The Last Echo


157 pages
ISBN 0-920316-94-8





Reviewed by Janet MacArthur

Janet MacArthur was a freelance writer in Calgary.


The Last Echo is the second novel in the proposed “Livelong Quartet,” Byrna Barclay’s fictional recapitulation of the history of the people of Livelong, Saskatchewan. Annika, the narrator, is our contemporary. She transmitted the oral histories given to her by Old Woman, the Cree whose people’s struggles after the Riel uprising constituted the story of Summer of the Hungry Pup. In that novel, Old Woman appeared on Annika’s doorstep just after Annika’s grandmother and Old Woman’s friend, Johanna, had died. After Old Woman finished her story, Annika realized that the story of Johanna of Hannas, Sweden, had to be told too. That story is The Last Echo.

Annika’s narratorial presence is not as evident in this novel as it was in Summer of the Hungry Pup; in fact, Annika’s intrusions often startle us, retrieving us from the folktale world of the Scanians of Southern Sweden. Annika’s familiar Canadian pragmatism serves to remind us of the contrast between Johanna’s culture and our own. The book is written in an approximation of the Scanian dialect, which has the effect of recreating in the characters of Annika’s grandparents’ generation a mythic world view based on Norse legend.

Each episode in the book is self-contained, each a legend or a tale in itself, and the focal consciousness often shifts — from Per Lundahl, Johanna’s father, to Hanna Larsdotter, her mother, to Johanna, to her lover, Arvid, and to Astrid Almkvist, Johanna’s rival. Annika stands back and refrains from imposing a controlling point of view on a kind of tale to which it is unsuited. That kind of story, we presume, will come later and will be Annika’s.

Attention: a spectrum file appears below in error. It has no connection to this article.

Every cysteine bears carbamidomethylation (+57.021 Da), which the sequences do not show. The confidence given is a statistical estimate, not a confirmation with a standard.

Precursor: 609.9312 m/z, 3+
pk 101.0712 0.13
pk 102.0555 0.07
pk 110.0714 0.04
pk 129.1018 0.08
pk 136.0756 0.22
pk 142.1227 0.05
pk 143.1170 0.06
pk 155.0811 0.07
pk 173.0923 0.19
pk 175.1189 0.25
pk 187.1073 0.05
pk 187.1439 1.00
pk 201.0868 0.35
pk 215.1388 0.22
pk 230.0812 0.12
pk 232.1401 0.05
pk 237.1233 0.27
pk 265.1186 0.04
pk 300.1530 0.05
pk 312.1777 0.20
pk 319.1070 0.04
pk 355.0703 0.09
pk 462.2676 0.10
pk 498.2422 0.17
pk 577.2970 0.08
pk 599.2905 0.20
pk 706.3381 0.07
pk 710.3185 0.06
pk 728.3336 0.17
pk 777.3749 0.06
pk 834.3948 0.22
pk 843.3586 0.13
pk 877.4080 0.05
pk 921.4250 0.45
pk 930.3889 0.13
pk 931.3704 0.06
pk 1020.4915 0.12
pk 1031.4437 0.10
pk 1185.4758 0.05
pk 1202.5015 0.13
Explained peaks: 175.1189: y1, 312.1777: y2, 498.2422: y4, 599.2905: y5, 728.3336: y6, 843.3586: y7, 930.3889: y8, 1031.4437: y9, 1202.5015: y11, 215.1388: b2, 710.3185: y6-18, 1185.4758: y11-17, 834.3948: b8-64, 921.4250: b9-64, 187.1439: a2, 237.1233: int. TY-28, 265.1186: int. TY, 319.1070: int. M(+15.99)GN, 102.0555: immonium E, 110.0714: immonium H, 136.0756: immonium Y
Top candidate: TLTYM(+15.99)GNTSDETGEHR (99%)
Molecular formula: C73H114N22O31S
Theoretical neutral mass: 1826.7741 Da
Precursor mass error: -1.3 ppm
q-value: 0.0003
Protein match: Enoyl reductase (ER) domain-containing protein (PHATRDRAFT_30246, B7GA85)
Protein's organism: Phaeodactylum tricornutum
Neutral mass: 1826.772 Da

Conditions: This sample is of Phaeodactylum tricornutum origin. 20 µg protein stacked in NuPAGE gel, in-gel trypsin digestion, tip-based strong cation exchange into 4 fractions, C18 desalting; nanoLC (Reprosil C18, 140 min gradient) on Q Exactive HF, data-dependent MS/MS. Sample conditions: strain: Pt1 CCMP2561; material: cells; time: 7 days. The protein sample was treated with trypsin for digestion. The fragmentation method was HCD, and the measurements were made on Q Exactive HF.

The Last Echo is an archetypal story of courtship and romance. The novel begins with Per Lundahl the woodcarver, an artist, a dreamer, and a drinker. While his cross-grained wife works out a scheme to marry off their four daughters, he carves a picture of two lovers into the lid of a hazelwood music box. This becomes an emblem for what transpires between Johanna and Arvid. Arvid, a northlander of Gothic stature, is one of the four sons of the dissolute horsetrader Bjornnson, with whom hard-bargaining Hanna is anxious to begin negotiating. The bargain they strike initiates the events of one heady Baltic summer, the height of which is a Midsummer Eve with all its romantic transformations. From the beginning, however, Johanna and Arvid’s romance is ill-omened, presided over by a laughing devil, by Per Lundahl’s fall, and by Bjornnson’s violence. Since he made a pact with a troll-like old man, Arvid’s life has been informed by trouble and has been mysteriously entangled with the fate of his forest horse, given him by the odd old man. From Midsummer’s Eve onward, Astrid Almkvist, whose personal suffering because of illegitimacy gets translated into bitterness and frigidity, begins to exert her influence over Arvid. The forces of infertility win out and, like Odin, Arvid makes a foolish choice.

The Last Echo culminates with emigration, making this novel, on one level, the story of the choices between the old world and the new, and hence, like Old Woman’s chronicle, one of the first Canadian stories. Byrna Barclay’s mythic presentation of that story ranks with the best Canadian novels of 1985, and this reviewer looks forward to the third installment in the quartet.


Barclay, Byrna, “The Last Echo,” Canadian Book Review Annual Online, accessed July 21, 2024,